The second was an inability to rely on invariants. Most games can say "X is always true, Y is always true except in case Z" and maintain that even across many and expansions. League (and other MOBAs) relied on putting out new characters with novel, interesting abilities. But that leaves game design and software design in conflict; a major source of novelty is breaking rules other characters share. And so everyone has some silly special case that makes all other development harder, and also reveals the kludges in problem one.
Mordekaiser can copy dead units, so every single unit has to be checked to not break when he does that. Lux ults are made of minions, so every character with a "dash to minion" ability has to be safeguarded against dashing to the ult. And so on, for characters^2 interactions.
Things are vastly better than they used to be, but it's not a surprise the thing got a reputation for bugginess.
I've been playing since Season 3, and there's def been some ridiculous bugs. It's gotten better over time, but the spaghetti code and 'coded as a minion' memes are still just as popular as ever. To be honest I think this is the first time I've seen someone that plays LoL not call it a buggy mess.
My personal favorites are when that update to Skarner broke Lux's ult (how are those related at all?) and when they first added the smite damage to the HUD which broke flash because the UI wasn't designed to display that data (flash's cooldown would get set to smite's damage as it's cooldown, or about 500 seconds early game).
One of their lead champion designers has even come out and said something along the lines that many champion's dashes are coded separately, even though a dash would be something pretty easy to reuse. I'm pretty sure the champion ability scripts are written by the champion designers and not formal engineers/programmer base on comments like this one and others I've seen on reddit from Riot's champion designers.
Crashes and visual glitches are very rare, but there are a lot of bugs that just go unnoticed due to so much stuff happening at any time.
See  for the best example, but while now that those are documented it's clear that that's the worst case, a good number of champions contented for the Most Bugged crown over the years, even months after being released or still unfixed to date.
Other than that the new CEF client is still more buggy and unstable than the old one (same guy who made the above list also had one for the client although that hasn't been updated in months AFAIK) and at any time there has always been some sort of bug related to pathing, vision, or targeting.
Also I'm not 100% sure about the last year, but I think there as never been one since at least when I started playing in 2013 when some near-gamebreaking champion bug didn't make it to the "LTS" patch fixed for the LCS.
LoL is known for being very buggy.
What's even funnier to me is:
1. The concept they're claiming to have spent so much time to arrive at here -- a unified game time clock -- is something that most game engines have always had. This shouldn't be a new concept.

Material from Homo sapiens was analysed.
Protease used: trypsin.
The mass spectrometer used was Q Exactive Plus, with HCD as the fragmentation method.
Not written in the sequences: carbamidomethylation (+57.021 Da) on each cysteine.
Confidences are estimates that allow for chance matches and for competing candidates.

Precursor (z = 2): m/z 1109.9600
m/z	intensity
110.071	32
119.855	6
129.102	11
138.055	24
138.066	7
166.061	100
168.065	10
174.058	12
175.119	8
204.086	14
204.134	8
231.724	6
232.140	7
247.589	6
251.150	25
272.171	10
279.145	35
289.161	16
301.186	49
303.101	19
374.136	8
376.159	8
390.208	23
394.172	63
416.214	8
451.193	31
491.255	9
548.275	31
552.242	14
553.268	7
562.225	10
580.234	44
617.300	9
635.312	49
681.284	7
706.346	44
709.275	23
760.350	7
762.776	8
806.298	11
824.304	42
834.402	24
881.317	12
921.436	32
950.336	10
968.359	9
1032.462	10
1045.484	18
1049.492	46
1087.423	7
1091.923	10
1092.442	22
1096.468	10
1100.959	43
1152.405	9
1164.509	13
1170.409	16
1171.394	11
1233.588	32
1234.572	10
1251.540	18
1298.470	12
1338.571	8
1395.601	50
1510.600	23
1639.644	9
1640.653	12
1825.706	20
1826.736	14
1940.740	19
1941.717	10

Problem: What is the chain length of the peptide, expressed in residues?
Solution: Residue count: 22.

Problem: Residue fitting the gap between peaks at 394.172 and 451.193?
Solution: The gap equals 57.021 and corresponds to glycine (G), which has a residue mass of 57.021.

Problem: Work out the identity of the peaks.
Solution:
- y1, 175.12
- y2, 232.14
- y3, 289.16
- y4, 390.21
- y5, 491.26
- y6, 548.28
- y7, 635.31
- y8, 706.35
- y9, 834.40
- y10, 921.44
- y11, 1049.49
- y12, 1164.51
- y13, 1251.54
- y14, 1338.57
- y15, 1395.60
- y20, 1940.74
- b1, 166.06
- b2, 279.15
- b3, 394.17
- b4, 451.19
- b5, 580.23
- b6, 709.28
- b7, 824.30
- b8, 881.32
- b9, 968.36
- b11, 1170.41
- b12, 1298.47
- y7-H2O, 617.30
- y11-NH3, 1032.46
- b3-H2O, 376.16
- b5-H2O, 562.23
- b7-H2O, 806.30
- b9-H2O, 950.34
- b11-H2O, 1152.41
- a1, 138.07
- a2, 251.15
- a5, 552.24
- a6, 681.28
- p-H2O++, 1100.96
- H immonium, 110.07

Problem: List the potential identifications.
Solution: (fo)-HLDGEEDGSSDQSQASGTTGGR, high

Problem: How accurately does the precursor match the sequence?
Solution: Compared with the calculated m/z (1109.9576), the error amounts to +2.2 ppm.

2. Even after they identified that the use of floating-point types for time calculations could cause errors, what does their new API design use as its return types? Float and double. It's almost as though they forgot what the problem was.
I would say this used to be the case but now they've made a significant effort in order to improve reliability. It's not surprising that there's a bunch of old stuff still around.
Just look at how long it took them to implement replay and a sandbox mode. I'm not sure how much of that was design decisions or was simply because of all the old crap they had to get rid of.
> all the old crap they had to get rid of
They were pretty open about this being the issue with sandbox mode. Ostensibly-simple stuff like "set champion level to 7" was a nightmare because the game lacked any easy way to break invariants like "levels increase one at a time based on XP gain obtained in-world".
Well... do you have the same level of fun when you read quite a long discussion on HN about Firefox where people write many interesting things, but no one knows that the abbreviation of Firefox is not FF? Come on.
They also created Berkshelf.
The idea of riot games posting an engineering article is funny to me. They're famous among their own players for having a very buggy platform, and handling time between framerates is one of the earlier things you learn in game development.
I find it believable but sad that there were apparently eight different implementations of this idea across the codebase. I am not surprised that the developer had to add an ascii skull and crossbones to his code to encourage others not to change it.
Anywhere else I can read this? Blocked at work
As someone who works with clocks that are required to be synced within microseconds, and protocols that keep clocks in sync within tens of nanoseconds, I have to smile about this use of the term high-precision.